Mohammad Shaheen, who lives in Kabul but visits Mussahi regularly with his family, believes that the government will continue to be careless about the daily problems of the villagers. “This is the closest district to the capital. The presidential palace is 15 kilometers from here, but we have so many problems here in terms of economy and security. The government does not care,” he said.

Mussahi may be a stone’s throw from the palace, a part of the province both the president and chief executive have resided in for decades, but the people here continue to feel politically helpless.

Rural Afghanistan almost doesn’t exist in the minds of many urbanites

Mussahi is just one example out of many. Often, it appears as though rural Afghanistan does not exist in the minds of many urbanites. Especially in Kabul, political elites have always lived in their own bubble.

This is nothing new: When the British tried to take over Afghanistan in the 19th and 20th centuries, their installed monarchs ruled in Kabul while rural Afghans organized resistance. When the Soviets invaded the country in 1979, people in the cities benefited from housing projects and infrastructure, while rural villages were wiped off the map by the Soviet Red Army and its Afghan Communist allies.

Men walk along a path on a hillside near the Qargha Lake on the outskirts of Kabul on February 17, 2020.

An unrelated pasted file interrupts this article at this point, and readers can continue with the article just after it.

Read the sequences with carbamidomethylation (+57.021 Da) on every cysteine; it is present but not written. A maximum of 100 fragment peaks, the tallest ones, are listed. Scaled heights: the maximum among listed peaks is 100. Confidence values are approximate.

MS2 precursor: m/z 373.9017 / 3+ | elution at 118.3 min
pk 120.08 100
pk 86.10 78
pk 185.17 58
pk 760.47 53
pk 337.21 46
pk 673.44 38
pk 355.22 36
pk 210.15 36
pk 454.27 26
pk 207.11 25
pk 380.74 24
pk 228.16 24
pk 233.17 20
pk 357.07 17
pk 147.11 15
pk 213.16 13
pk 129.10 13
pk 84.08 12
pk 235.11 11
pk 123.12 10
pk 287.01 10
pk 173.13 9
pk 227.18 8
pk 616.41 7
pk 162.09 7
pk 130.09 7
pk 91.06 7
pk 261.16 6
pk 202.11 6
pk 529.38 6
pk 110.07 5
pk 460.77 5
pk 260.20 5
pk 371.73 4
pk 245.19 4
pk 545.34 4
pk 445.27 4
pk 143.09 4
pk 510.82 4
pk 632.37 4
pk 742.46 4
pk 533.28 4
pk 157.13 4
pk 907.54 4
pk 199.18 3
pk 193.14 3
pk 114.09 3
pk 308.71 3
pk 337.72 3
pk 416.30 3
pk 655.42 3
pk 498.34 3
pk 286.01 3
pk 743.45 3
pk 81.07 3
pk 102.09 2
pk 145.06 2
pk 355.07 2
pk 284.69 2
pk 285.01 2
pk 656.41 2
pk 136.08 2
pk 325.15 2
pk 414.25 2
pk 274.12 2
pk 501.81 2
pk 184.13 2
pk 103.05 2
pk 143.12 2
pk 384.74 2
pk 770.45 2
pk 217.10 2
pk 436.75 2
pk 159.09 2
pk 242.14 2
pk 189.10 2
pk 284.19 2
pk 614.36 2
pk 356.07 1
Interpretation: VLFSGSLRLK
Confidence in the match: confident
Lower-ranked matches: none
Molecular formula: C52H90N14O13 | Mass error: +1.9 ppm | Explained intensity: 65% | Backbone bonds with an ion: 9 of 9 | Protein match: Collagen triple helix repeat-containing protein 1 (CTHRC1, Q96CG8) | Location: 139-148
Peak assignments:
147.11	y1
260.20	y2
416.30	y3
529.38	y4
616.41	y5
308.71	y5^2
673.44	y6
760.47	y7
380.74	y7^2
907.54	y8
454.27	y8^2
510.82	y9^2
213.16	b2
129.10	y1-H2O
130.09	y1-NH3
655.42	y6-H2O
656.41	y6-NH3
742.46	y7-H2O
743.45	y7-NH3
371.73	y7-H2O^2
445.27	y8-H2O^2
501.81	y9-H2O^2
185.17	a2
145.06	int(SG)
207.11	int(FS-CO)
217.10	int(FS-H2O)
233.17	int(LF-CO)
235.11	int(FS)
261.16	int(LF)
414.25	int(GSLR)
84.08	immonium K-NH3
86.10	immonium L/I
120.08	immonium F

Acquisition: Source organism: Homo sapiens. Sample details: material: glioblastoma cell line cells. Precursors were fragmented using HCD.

Wakil Kohsar/AFP via Getty Images

Ashraf Ghani’s government has not been able to change this long-standing reality. Instead, it became part of it and created its very own bubble. His government largely consists of Westernized technocrats, often with dual citizenships, who sometimes are not able to speak the local languages.

This can be observed in every aspect of life. In the context of ongoing peace talks with the Taliban, for example, many rural Afghans like those in Mussahi welcome any kind of violence reduction and appear optimistic, while large parts of the country’s urban elites fear for their lucrative and powerful positions.

This might also be one of the main reasons why a finished deal has not yet been agreed to, although Washington and the Taliban underlined that their talks are going to come to an end at the end of this month and are signaling that a deal may be signed soon.

However, an upcoming intra-Afghan dialogue among the Taliban, Ghani’s government, and other political factions of the country must also be able to build a stable bridge between rural and urban Afghanistan.

When Ghani celebrated the 100th anniversary of Afghanistan’s independence in the newly renovated Dar-ul-Aman palace in Kabul last August, American airstrikes and night raids conducted by CIA-backed Afghan militias had dramatically increased in the country’s rural areas.

At the same time, insurgent violence escalated and large parts of the country were under Taliban control. Last but not least, Ghani’s entire government is dependent on economic and military aid from the US and its allies.

To many Afghans, it appeared more than paradoxical to celebrate an alleged independence under such circumstances.

Emran Feroz is a freelance journalist and author and is the founder of Drone Memorial, a virtual memorial for civilian drone strike victims. Follow him on Twitter @Emran_Feroz.